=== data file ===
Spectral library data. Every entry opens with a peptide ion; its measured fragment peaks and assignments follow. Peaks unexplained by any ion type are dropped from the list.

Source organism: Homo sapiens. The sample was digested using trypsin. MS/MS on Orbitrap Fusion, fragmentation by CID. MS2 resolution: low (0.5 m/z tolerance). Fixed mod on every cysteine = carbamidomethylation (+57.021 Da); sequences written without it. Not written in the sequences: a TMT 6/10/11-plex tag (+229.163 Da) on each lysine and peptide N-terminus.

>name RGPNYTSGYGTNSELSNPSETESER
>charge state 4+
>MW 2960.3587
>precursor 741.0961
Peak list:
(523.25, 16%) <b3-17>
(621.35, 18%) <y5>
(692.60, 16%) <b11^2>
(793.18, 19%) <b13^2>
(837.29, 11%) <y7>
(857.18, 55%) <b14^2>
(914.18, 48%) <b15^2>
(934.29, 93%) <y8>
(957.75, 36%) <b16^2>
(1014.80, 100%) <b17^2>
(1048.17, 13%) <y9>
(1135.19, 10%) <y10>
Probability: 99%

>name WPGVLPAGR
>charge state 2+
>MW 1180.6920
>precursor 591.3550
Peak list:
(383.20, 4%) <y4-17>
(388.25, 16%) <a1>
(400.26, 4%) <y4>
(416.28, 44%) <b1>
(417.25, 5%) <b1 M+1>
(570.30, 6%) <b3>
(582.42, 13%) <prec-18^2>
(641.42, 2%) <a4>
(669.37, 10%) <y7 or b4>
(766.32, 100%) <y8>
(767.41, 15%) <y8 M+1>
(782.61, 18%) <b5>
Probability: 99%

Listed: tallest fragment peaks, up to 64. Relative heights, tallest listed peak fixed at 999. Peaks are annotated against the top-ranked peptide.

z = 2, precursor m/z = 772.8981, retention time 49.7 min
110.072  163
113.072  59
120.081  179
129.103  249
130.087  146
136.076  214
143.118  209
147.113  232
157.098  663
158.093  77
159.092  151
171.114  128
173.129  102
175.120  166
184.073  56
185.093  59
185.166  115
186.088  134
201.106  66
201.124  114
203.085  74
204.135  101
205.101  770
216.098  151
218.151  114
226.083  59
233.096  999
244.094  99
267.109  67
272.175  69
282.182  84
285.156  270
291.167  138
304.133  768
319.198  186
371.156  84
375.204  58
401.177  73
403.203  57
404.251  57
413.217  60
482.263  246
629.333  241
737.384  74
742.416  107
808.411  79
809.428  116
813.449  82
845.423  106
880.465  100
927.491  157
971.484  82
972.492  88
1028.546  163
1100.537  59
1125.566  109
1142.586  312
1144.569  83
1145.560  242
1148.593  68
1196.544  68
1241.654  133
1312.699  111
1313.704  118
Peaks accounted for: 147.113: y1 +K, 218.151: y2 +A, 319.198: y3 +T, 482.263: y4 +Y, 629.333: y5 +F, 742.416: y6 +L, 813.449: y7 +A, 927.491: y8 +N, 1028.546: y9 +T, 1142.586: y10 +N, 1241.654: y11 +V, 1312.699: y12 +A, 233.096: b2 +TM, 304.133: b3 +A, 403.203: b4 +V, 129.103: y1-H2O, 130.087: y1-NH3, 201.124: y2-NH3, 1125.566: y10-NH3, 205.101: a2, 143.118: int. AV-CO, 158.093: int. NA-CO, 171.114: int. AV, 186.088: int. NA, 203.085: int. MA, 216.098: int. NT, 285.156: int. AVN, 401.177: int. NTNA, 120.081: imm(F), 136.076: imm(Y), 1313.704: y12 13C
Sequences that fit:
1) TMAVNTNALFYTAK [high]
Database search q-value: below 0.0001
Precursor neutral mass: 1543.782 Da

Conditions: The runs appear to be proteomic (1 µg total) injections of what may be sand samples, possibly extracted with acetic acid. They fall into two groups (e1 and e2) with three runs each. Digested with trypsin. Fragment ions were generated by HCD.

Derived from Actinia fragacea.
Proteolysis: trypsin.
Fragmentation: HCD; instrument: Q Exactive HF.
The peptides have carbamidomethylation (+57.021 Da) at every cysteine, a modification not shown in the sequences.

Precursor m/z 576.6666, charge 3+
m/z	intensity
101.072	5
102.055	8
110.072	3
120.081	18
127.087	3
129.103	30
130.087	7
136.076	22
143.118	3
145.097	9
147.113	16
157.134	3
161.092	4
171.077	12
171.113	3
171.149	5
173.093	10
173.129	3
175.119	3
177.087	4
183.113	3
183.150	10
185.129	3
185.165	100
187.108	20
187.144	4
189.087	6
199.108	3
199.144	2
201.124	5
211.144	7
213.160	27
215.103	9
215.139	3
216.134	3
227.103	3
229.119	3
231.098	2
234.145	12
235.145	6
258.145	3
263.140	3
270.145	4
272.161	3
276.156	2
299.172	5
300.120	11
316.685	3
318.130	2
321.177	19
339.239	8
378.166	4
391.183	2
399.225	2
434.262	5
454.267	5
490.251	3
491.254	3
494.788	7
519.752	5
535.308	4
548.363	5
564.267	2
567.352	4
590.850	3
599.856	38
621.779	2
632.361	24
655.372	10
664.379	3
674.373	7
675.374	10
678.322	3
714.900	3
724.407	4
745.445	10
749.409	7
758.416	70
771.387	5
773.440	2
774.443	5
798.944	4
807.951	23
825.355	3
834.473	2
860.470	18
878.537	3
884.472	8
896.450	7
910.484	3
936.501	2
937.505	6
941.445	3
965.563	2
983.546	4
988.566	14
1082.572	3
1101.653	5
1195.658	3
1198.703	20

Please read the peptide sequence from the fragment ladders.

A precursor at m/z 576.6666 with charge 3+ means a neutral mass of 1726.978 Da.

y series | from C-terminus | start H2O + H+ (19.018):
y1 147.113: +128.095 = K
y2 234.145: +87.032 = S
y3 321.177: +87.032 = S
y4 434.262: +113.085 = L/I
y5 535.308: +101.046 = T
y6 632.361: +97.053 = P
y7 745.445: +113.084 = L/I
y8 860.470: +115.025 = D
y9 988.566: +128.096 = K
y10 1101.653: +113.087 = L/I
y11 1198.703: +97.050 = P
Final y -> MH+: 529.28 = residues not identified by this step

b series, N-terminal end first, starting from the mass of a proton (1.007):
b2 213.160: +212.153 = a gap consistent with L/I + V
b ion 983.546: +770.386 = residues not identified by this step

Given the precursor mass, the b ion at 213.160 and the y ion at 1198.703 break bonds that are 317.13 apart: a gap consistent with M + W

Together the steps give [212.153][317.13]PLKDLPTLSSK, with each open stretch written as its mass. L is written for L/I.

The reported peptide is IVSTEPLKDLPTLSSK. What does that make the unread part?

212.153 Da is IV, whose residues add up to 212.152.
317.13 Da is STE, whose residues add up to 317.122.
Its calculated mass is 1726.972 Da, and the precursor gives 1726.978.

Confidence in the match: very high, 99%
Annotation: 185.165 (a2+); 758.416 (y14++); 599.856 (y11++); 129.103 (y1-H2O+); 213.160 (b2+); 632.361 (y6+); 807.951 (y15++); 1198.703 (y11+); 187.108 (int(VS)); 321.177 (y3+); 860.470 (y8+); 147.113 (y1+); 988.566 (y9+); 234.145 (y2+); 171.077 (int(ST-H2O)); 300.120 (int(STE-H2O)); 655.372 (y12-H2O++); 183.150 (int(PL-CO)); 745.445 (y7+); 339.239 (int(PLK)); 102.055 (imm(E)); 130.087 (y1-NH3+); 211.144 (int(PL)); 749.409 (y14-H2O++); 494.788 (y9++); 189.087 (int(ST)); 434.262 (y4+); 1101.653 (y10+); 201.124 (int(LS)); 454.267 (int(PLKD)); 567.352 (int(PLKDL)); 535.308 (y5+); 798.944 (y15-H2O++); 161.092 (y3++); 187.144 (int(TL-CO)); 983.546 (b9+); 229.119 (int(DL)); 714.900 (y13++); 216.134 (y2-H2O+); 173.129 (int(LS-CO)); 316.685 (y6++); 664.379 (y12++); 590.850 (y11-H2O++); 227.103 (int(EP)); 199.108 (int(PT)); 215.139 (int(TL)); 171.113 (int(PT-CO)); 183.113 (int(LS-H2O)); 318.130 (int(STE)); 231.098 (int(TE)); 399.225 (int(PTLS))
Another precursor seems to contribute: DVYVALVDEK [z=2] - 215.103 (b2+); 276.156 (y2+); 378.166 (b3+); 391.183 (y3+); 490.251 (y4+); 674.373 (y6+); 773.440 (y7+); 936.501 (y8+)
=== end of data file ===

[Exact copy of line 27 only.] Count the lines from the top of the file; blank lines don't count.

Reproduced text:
(388.25, 16%) <a1>